Treasure

Childhood

Leaning upon the ship’s rail, the captain breaths deeply, her lips part slightly as though she could drink in the fresh wind that billows the sail.The  morning sun dances on the water. The captain looks up to the sky. “ A day like this is a special gift.” She says clasping her hands behind her back. “ Do not worry we will find the sea monster.” The captain is  six years old Arushi and her friends are her cousin brother Anup and his little sister. She wants to be Dr. Aronnax, the renowned scientist of the  story ‘Twenty thousand leagues under the sea.’ They are on the fourth floor of there grandfather’s house which accumulates one foot of the rain-water in every rainy season and it stays for one or two days. Arushi has arranged a long,flat wood which will work as their ship.In those days their were no TV or computer so make belief games are their only option. Her four years old cousins clap and shouts, “ Look, Dolphins! Not one but two!”Arushi adjusts her cap and deepens her voice. “ Dolphins are good signs.” She says, that means we will capture the monster.

Around eleven in the morning they return from their voyage. Their faces are little tired from the adventure but satisfied.

The morning sun falls across the long rectangle wooden table, touching a brass vase of homegrown flowers there and scatter pages of the newspaper on Arushi’s grandfather’s hand.A gorgeous smile lit on her face as she leans forward. “ Good morning grand pa!.” She says in a pleasant voice pulling the chair closer to the  table. “ Do you know that  we went underwater, visit an island and saw lots of beautiful fish and different types of rocks. But there was no fight,just a twist at the ending.”

Her grandfather laughs.“ I am glad that you had a wonderful time under the water. Now go get ready to visit the bookstore.”

“I will.”

Arushi and her grandfather walk to their bookstore, not too far from home. On the way, out of her trail of her eye she spots an old woman on a bench. One leg crosses over the other and her foot swings rhythmically. Her big yellow purse sits on the bench a slight distance from her as though it is her companion. She stares straight ahead, seemingly lost in memories. Is she lonely? Arushi mutters and then stops on the middle of the road. “Grandpa wait.”

She runs towards the old woman with a delicious smile. “ Hi, do you need any help? Why are you sitting here alone? Where is your granddaughter and kids?”

The old woman adjusts her eye glasses on her nose. Her pale face flushes.“ I do not have any grand-daughter. I am taking a break from walking. It is so hot out there. I have to walk to a nearby shelter to eat and rest. You go ahead.”

Arushi runs back to her grandfather. “ I am tired of eating ice cream everyday,so can I give that money to the old woman? She is humgry and she does not have anyone to help her.” Arushi pushes her curl black hair behind her ear with one hand while she stands on her toes and whispers “ Even I think she can not see properly. That is really sad!”

Her grand father looks at her face lovingly and understands. “ Yes, it is sad.” He takes out a few coins and says, “ Go give this to the woman.”

A few years have passed.

Now Arushi is in fourth grade. She loves reading. Nothing disturbs your thoughts, she says. “ The hour passes without moving, you walk through the landscape you see in your mind’s eye and your thought caught up in the story, stops at the details or rush through for the plot. You pretend you are the character and feel it as your own heart beating. She slid into books like a seal into water. Her parents think she spends too much time in reading story books and not giving enough attention to her math subjects.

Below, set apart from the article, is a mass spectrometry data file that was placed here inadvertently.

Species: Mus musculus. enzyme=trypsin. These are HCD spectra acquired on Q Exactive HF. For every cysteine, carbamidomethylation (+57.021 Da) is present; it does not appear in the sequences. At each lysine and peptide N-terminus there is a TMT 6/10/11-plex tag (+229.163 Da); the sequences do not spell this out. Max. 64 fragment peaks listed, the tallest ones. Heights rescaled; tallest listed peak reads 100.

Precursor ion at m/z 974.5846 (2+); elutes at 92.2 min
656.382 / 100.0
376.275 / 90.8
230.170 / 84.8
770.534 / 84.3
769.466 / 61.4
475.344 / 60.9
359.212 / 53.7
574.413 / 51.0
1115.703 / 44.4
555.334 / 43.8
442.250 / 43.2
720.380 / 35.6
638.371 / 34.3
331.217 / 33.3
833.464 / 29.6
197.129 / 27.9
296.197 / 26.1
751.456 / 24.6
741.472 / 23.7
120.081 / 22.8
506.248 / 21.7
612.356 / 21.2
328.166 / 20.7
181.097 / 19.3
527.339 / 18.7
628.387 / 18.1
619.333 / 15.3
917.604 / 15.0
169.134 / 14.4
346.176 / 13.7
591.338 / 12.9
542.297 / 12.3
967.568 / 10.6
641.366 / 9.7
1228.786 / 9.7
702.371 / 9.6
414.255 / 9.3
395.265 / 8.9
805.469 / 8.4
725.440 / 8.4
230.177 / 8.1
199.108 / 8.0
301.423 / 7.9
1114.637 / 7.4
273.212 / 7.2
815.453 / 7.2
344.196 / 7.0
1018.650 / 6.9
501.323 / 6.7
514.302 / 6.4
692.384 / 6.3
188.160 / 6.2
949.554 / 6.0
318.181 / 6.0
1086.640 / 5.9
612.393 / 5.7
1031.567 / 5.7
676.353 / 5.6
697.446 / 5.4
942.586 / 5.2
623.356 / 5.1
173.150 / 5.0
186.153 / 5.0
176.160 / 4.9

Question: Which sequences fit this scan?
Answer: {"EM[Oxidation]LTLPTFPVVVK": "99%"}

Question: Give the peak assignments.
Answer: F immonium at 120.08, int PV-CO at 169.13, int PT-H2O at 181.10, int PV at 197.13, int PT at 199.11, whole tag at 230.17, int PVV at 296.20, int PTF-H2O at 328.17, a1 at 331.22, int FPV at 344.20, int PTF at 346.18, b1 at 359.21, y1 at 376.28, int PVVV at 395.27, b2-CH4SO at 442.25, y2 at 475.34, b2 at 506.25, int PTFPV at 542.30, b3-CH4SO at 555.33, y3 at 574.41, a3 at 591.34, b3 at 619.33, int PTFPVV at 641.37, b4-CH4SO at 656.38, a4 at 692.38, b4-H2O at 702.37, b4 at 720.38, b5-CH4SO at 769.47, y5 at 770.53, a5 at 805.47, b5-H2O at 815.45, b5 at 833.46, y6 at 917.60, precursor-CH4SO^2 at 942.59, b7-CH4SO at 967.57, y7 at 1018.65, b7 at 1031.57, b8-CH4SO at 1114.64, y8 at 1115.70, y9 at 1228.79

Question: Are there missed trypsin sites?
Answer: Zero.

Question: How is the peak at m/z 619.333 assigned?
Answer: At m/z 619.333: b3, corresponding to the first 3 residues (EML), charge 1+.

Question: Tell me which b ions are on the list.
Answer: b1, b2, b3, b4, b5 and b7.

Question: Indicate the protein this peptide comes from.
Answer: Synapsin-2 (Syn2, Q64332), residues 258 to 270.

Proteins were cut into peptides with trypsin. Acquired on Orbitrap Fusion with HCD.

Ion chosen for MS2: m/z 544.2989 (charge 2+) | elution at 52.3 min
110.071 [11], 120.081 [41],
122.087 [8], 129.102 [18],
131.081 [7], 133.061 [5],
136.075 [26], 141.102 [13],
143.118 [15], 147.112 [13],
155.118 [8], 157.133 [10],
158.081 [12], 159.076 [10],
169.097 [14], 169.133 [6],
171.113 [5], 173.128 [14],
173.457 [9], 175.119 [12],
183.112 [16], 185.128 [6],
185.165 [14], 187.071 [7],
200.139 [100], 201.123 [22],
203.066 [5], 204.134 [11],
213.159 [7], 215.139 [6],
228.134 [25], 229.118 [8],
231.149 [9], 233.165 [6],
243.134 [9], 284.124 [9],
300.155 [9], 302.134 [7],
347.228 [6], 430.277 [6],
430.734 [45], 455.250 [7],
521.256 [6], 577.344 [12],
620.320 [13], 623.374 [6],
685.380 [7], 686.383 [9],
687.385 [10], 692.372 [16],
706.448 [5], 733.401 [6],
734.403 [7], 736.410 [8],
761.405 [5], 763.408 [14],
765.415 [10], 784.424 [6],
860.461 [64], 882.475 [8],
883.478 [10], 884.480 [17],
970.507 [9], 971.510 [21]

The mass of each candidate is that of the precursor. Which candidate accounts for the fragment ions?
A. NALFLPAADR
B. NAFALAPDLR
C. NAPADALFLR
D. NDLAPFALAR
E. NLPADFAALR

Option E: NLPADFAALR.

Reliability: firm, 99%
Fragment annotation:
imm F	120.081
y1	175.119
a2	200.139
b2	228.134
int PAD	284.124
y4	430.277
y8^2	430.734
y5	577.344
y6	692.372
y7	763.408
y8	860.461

One late afternoon Arushi returns from school. As she enters through the front door, she glances the familiar stage. Her father holds a book but reads the empty spaces and close to him on the sofa her mom knits and hums like a tea-kettle. Arushi steps in. “ Hey!”

Immediately her mother opens a smile like a lightning and says, “ There is a surprise for you but it is for your benefit. We have asked one graduate student to come here to help you in math.”

“ What?” Arushi says adjusting the navy backpack on her hand.

She hears her father’s deep voice. “ It start from today.”

Now what?  Arushi thinks to herself.She hates math.

The teacher comes sharp at seven. They introduce each other and sits on their chairs facing each other. First day and lots of expectations.

This continue for a month.

At the beginning of the second month,something happens on a Saturday.According to the tradition tea and snacks are served to the teacher. Arushi tries her best to concentrate on math but her mind is in the half-finished story ‘The Prisoner of Zenda’.  A brilliant idea flashes on her mind.

She leaps forward, opens her ink pen and drops the ink to the tea.

Her math tutor watches in disbelief. He stares with large astonished eyes.

“ You are not supposed to behave this way!”

Arushi shakes her head. She says while twisting the cover of the black pen in her hand, “ I do not want you to come and teach me math. I want to finish reading my books. I can learn math by myself. I have tried to explain so many times but could not. May be if I act strange then you will understand. Sorry. Please let my parents know that you do not want to teach.”

He sits quietly on his chair for a while before he leaves. Arushi knows that it is not a best thing but the attraction of her story books are stronger. She stares at the closed-door and sighs.

Arushi crosses and uncrossed her legs. She sits with both elbows on the desk, rubs her forehead, then keeps one hand on each side of her face. She has to make up a story for her parents and it should be the best.

 

“The older I grow the more earnestly I feel that the few joys of childhood are the best that life has to give.” Ellen Glasgow

 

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